After six years of effort, SB20-028 Substance Use Disorder Recovery passed and has been sent to the Governor. The bill contains a crucial statute change that supports recovery for caregivers with substance use disorders (SUDs) while also ensuring children’s safety.
The new statute language:
- de-emphasizes the focus on a test,
- removes the references to the federal schedule of substances,
- elevates impacts to the child as the main consideration and
- advances a two-generation approach to keep parents and their children together during treatment.
Leading up to a Change: State and Federal Context
Prior to the COVID-19 pandemic, the national opioid epidemic had been declared a public health emergency. Communities and families across Colorado felt the effects of the opioid crisis, as well as the effects of other substances being used and misused across our state. Though the total number of new child welfare cases in Colorado had declined over the last few years, the number of cases involving drug use by a parent had increased. Furthermore, neonatal abstinence syndrome (NAS) – when a newborn experiences withdrawal symptoms as a result of being exposed to a substance in utero – increased by 120% in Colorado from 2011 to 2016.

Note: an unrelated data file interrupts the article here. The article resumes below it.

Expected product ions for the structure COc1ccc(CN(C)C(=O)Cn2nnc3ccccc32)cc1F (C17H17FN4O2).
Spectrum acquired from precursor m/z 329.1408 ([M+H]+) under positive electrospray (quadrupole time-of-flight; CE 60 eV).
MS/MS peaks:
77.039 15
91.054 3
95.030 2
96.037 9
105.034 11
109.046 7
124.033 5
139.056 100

In 2008 the Colorado Substance Exposed Newborns (SEN) Steering Committee was created to address the emerging needs around prenatal substance exposure in the state. Supported by Illuminate Colorado, as a subcommittee of the Substance Abuse Trend and Response Task Force, the SEN Steering Committee envisions a Colorado that equitably serves all families through prevention and reduction of substance use during pregnancy and provides multi-generational support for families to thrive.
Approaches to prenatal substance exposure response also began to shift at a federal level as in 2016. Congress amended the Child Abuse Prevention and Treatment Act (CAPTA) to require states to create Plans of Safe Care to address not only the needs of infants identified as affected by substance use, but also the health, service, and SUD treatment needs of the affected family or caregiver. Through partnership, guidance and cross-system collaboration with birth hospitals across Colorado, toxicology experts, the Colorado Division of Child Welfare and additional stakeholders began to identify a complex and multi-faceted gap in service delivery.
The Multi-Faceted, Multi-System Problem
Using a two-generation approach by keeping mothers and their children together during treatment improves physical and psychological outcomes and prevents additional state costs down the line. Substance use disorders in women often co-occur with mental health issues, trauma, sexual violence, and/or intimate partner violence, and thus must be supported in ways that factor in the broader context. Fear, stigma, and other barriers can prevent pregnant people from accessing the services they need for their own and their families’ well-being.